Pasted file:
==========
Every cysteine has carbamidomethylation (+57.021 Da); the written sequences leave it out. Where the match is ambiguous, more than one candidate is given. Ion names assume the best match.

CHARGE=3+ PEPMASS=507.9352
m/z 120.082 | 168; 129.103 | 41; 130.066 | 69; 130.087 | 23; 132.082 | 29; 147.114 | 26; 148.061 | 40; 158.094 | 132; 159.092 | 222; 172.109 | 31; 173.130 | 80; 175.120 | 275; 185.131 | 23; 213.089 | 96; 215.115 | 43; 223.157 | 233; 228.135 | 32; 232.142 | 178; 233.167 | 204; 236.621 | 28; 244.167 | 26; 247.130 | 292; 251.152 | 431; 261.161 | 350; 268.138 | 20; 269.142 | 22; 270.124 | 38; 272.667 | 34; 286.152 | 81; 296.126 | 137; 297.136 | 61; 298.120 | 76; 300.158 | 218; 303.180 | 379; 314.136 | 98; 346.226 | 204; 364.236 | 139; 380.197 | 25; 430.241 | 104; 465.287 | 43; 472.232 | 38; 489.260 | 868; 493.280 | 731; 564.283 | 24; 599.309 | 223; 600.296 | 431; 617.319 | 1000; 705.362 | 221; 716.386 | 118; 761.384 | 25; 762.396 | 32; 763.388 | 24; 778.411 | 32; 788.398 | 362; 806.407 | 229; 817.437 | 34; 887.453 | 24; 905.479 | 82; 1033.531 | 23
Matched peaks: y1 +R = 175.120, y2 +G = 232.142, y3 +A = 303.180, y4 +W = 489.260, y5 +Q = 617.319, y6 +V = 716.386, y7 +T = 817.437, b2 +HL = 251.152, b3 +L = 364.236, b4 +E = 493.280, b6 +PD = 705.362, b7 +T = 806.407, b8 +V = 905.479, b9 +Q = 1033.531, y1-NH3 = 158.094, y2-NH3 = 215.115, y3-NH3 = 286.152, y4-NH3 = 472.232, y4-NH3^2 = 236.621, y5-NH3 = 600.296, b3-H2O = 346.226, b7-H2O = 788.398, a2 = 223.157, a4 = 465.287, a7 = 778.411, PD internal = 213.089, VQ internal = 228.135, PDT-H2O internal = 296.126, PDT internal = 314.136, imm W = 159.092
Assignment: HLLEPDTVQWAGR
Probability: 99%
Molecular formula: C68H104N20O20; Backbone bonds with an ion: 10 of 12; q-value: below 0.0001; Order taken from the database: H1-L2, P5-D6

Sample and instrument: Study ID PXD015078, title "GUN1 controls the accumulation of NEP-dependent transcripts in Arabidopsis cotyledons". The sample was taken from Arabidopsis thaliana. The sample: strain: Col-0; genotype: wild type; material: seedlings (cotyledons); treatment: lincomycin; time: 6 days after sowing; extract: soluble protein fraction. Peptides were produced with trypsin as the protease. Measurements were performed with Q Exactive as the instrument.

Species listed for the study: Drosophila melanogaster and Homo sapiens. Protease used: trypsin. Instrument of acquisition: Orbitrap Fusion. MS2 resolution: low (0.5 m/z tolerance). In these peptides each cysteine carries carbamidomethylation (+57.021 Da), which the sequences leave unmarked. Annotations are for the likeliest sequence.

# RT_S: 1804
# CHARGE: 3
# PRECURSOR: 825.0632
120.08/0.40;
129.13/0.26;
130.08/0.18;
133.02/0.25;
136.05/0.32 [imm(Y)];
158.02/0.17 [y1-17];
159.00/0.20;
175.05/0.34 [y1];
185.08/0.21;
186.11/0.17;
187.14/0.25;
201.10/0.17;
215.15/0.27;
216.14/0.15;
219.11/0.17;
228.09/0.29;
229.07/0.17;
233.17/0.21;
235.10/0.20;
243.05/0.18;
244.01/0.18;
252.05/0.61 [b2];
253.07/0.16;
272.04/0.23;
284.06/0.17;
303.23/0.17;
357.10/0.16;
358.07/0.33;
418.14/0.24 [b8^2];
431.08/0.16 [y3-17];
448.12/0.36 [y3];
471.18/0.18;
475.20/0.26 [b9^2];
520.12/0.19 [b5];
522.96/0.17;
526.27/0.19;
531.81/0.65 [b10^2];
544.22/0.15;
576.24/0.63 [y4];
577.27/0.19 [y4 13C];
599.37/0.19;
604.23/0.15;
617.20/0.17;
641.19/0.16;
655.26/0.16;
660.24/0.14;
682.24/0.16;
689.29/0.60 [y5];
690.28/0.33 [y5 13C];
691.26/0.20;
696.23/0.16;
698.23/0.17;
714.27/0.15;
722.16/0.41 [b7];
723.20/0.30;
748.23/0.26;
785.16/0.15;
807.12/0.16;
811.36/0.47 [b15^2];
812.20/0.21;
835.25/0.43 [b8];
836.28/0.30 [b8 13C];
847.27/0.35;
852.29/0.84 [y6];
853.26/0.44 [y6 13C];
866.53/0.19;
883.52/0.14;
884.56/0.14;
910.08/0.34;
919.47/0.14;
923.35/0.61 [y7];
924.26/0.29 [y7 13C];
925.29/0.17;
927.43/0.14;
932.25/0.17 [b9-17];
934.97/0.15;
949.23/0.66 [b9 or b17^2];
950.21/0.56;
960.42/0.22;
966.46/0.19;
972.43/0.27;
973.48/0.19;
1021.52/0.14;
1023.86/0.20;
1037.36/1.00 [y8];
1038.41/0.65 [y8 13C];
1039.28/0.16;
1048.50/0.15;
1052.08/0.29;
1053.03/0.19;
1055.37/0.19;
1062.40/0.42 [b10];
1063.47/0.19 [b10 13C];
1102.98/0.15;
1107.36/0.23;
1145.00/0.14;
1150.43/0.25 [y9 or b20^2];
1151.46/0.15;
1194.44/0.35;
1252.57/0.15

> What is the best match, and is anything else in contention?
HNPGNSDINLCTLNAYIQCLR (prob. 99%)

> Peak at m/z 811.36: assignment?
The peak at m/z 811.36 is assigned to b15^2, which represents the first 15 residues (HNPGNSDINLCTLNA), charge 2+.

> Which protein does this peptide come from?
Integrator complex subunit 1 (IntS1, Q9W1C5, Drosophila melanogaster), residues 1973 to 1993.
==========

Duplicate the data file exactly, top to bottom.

Every cysteine has carbamidomethylation (+57.021 Da); the written sequences leave it out. Where the match is ambiguous, more than one candidate is given. Ion names assume the best match.

CHARGE=3+ PEPMASS=507.9352
m/z 120.082 | 168; 129.103 | 41; 130.066 | 69; 130.087 | 23; 132.082 | 29; 147.114 | 26; 148.061 | 40; 158.094 | 132; 159.092 | 222; 172.109 | 31; 173.130 | 80; 175.120 | 275; 185.131 | 23; 213.089 | 96; 215.115 | 43; 223.157 | 233; 228.135 | 32; 232.142 | 178; 233.167 | 204; 236.621 | 28; 244.167 | 26; 247.130 | 292; 251.152 | 431; 261.161 | 350; 268.138 | 20; 269.142 | 22; 270.124 | 38; 272.667 | 34; 286.152 | 81; 296.126 | 137; 297.136 | 61; 298.120 | 76; 300.158 | 218; 303.180 | 379; 314.136 | 98; 346.226 | 204; 364.236 | 139; 380.197 | 25; 430.241 | 104; 465.287 | 43; 472.232 | 38; 489.260 | 868; 493.280 | 731; 564.283 | 24; 599.309 | 223; 600.296 | 431; 617.319 | 1000; 705.362 | 221; 716.386 | 118; 761.384 | 25; 762.396 | 32; 763.388 | 24; 778.411 | 32; 788.398 | 362; 806.407 | 229; 817.437 | 34; 887.453 | 24; 905.479 | 82; 1033.531 | 23
Matched peaks: y1 +R = 175.120, y2 +G = 232.142, y3 +A = 303.180, y4 +W = 489.260, y5 +Q = 617.319, y6 +V = 716.386, y7 +T = 817.437, b2 +HL = 251.152, b3 +L = 364.236, b4 +E = 493.280, b6 +PD = 705.362, b7 +T = 806.407, b8 +V = 905.479, b9 +Q = 1033.531, y1-NH3 = 158.094, y2-NH3 = 215.115, y3-NH3 = 286.152, y4-NH3 = 472.232, y4-NH3^2 = 236.621, y5-NH3 = 600.296, b3-H2O = 346.226, b7-H2O = 788.398, a2 = 223.157, a4 = 465.287, a7 = 778.411, PD internal = 213.089, VQ internal = 228.135, PDT-H2O internal = 296.126, PDT internal = 314.136, imm W = 159.092
Assignment: HLLEPDTVQWAGR
Probability: 99%
Molecular formula: C68H104N20O20; Backbone bonds with an ion: 10 of 12; q-value: below 0.0001; Order taken from the database: H1-L2, P5-D6

Sample and instrument: Study ID PXD015078, title "GUN1 controls the accumulation of NEP-dependent transcripts in Arabidopsis cotyledons". The sample was taken from Arabidopsis thaliana. The sample: strain: Col-0; genotype: wild type; material: seedlings (cotyledons); treatment: lincomycin; time: 6 days after sowing; extract: soluble protein fraction. Peptides were produced with trypsin as the protease. Measurements were performed with Q Exactive as the instrument.

Species listed for the study: Drosophila melanogaster and Homo sapiens. Protease used: trypsin. Instrument of acquisition: Orbitrap Fusion. MS2 resolution: low (0.5 m/z tolerance). In these peptides each cysteine carries carbamidomethylation (+57.021 Da), which the sequences leave unmarked. Annotations are for the likeliest sequence.

# RT_S: 1804
# CHARGE: 3
# PRECURSOR: 825.0632
120.08/0.40;
129.13/0.26;
130.08/0.18;
133.02/0.25;
136.05/0.32 [imm(Y)];
158.02/0.17 [y1-17];
159.00/0.20;
175.05/0.34 [y1];
185.08/0.21;
186.11/0.17;
187.14/0.25;
201.10/0.17;
215.15/0.27;
216.14/0.15;
219.11/0.17;
228.09/0.29;
229.07/0.17;
233.17/0.21;
235.10/0.20;
243.05/0.18;
244.01/0.18;
252.05/0.61 [b2];
253.07/0.16;
272.04/0.23;
284.06/0.17;
303.23/0.17;
357.10/0.16;
358.07/0.33;
418.14/0.24 [b8^2];
431.08/0.16 [y3-17];
448.12/0.36 [y3];
471.18/0.18;
475.20/0.26 [b9^2];
520.12/0.19 [b5];
522.96/0.17;
526.27/0.19;
531.81/0.65 [b10^2];
544.22/0.15;
576.24/0.63 [y4];
577.27/0.19 [y4 13C];
599.37/0.19;
604.23/0.15;
617.20/0.17;
641.19/0.16;
655.26/0.16;
660.24/0.14;
682.24/0.16;
689.29/0.60 [y5];
690.28/0.33 [y5 13C];
691.26/0.20;
696.23/0.16;
698.23/0.17;
714.27/0.15;
722.16/0.41 [b7];
723.20/0.30;
748.23/0.26;
785.16/0.15;
807.12/0.16;
811.36/0.47 [b15^2];
812.20/0.21;
835.25/0.43 [b8];
836.28/0.30 [b8 13C];
847.27/0.35;
852.29/0.84 [y6];
853.26/0.44 [y6 13C];
866.53/0.19;
883.52/0.14;
884.56/0.14;
910.08/0.34;
919.47/0.14;
923.35/0.61 [y7];
924.26/0.29 [y7 13C];
925.29/0.17;
927.43/0.14;
932.25/0.17 [b9-17];
934.97/0.15;
949.23/0.66 [b9 or b17^2];
950.21/0.56;
960.42/0.22;
966.46/0.19;
972.43/0.27;
973.48/0.19;
1021.52/0.14;
1023.86/0.20;
1037.36/1.00 [y8];
1038.41/0.65 [y8 13C];
1039.28/0.16;
1048.50/0.15;
1052.08/0.29;
1053.03/0.19;
1055.37/0.19;
1062.40/0.42 [b10];
1063.47/0.19 [b10 13C];
1102.98/0.15;
1107.36/0.23;
1145.00/0.14;
1150.43/0.25 [y9 or b20^2];
1151.46/0.15;
1194.44/0.35;
1252.57/0.15

> What is the best match, and is anything else in contention?
HNPGNSDINLCTLNAYIQCLR (prob. 99%)

> Peak at m/z 811.36: assignment?
The peak at m/z 811.36 is assigned to b15^2, which represents the first 15 residues (HNPGNSDINLCTLNA), charge 2+.

> Which protein does this peptide come from?
Integrator complex subunit 1 (IntS1, Q9W1C5, Drosophila melanogaster), residues 1973 to 1993.